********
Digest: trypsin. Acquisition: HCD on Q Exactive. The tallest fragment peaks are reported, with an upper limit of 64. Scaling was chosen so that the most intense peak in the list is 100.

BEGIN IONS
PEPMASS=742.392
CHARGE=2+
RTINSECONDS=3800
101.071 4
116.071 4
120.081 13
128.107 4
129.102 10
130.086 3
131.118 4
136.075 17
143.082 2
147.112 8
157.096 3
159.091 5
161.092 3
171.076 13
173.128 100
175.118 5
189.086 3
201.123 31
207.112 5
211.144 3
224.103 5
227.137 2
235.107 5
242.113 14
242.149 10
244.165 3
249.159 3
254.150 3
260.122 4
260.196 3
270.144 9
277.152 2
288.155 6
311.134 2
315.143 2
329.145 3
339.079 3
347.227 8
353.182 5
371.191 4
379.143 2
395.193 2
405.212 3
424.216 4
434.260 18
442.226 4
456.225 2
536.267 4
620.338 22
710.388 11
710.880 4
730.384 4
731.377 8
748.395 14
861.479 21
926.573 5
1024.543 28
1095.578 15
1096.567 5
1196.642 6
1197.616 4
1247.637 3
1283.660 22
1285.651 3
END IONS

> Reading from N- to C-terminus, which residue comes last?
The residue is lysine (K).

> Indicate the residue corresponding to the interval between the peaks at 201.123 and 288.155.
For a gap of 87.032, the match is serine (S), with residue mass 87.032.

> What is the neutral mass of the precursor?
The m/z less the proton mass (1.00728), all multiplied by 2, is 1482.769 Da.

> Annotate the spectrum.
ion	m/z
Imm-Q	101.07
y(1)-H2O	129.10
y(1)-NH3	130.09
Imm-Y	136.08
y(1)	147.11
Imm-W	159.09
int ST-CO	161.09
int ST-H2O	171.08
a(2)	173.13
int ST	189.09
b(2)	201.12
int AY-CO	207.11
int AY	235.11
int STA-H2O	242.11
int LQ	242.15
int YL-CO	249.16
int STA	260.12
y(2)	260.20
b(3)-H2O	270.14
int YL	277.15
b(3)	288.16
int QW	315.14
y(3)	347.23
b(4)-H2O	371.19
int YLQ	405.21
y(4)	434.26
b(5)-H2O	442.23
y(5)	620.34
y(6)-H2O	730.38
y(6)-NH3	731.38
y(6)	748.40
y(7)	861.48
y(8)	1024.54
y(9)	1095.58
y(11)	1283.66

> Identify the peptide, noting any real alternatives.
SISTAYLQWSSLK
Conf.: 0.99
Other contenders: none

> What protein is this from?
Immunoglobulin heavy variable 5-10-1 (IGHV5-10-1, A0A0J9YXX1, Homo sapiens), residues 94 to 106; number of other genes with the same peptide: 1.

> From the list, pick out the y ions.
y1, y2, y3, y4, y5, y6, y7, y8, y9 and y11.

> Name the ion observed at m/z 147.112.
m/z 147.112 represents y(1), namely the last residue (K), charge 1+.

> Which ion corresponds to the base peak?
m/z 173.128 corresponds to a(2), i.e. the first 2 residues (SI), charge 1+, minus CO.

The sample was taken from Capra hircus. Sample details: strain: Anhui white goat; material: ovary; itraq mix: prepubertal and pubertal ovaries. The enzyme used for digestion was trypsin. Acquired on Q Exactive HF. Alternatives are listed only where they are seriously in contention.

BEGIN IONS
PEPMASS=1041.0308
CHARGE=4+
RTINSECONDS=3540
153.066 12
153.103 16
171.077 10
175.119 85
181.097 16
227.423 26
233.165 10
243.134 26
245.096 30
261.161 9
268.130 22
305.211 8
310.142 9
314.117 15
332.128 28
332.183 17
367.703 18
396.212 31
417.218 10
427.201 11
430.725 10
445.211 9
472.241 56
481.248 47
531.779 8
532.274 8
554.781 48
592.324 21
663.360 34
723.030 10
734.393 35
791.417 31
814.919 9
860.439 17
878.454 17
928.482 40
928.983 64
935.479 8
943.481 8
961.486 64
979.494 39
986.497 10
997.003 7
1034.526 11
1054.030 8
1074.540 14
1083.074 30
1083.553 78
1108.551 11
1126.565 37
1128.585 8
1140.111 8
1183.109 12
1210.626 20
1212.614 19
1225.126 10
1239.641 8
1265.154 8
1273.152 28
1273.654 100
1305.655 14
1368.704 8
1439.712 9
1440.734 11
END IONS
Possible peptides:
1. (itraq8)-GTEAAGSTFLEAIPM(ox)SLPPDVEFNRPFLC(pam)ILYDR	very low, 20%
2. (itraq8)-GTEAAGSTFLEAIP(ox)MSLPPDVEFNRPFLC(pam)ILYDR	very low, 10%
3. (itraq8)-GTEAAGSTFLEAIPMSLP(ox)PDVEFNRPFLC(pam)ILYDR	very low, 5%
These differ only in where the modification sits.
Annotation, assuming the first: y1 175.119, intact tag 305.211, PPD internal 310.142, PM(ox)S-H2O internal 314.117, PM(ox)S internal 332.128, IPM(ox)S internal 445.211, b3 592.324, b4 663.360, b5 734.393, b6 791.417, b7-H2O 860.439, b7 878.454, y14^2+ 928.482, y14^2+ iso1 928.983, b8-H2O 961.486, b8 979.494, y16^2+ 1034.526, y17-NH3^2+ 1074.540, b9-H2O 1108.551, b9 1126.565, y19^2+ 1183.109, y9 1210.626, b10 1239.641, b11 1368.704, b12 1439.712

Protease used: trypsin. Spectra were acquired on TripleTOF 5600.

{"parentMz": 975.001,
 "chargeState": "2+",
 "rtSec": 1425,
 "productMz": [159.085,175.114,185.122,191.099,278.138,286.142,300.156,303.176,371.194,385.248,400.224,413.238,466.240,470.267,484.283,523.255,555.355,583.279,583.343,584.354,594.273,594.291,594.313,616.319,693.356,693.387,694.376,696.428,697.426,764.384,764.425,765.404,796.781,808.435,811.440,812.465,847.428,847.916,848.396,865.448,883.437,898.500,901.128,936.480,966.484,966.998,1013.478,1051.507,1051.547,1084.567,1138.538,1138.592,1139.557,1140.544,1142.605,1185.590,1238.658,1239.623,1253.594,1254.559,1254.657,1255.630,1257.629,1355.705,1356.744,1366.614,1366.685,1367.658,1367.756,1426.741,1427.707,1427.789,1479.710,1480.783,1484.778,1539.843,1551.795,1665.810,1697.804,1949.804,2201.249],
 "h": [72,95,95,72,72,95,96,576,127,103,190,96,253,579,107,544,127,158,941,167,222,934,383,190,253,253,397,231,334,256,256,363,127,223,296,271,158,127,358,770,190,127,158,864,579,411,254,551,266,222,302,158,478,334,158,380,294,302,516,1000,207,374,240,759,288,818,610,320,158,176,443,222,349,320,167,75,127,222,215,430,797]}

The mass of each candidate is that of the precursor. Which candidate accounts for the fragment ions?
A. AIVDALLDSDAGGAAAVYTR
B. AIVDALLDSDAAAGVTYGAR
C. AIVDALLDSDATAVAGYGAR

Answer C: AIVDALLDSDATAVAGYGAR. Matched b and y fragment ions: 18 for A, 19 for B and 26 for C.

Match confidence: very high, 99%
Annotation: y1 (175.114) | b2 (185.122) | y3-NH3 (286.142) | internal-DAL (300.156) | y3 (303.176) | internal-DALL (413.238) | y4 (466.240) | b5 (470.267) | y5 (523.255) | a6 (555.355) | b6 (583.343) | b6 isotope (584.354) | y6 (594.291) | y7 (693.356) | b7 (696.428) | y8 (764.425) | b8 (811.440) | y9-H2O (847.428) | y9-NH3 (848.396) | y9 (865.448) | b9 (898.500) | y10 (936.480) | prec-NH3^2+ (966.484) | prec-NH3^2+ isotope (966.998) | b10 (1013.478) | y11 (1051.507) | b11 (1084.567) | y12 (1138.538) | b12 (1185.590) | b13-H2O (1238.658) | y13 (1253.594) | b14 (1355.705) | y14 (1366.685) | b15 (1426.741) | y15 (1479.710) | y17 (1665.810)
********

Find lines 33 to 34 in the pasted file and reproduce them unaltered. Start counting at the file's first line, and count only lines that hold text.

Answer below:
254.150 3
260.122 4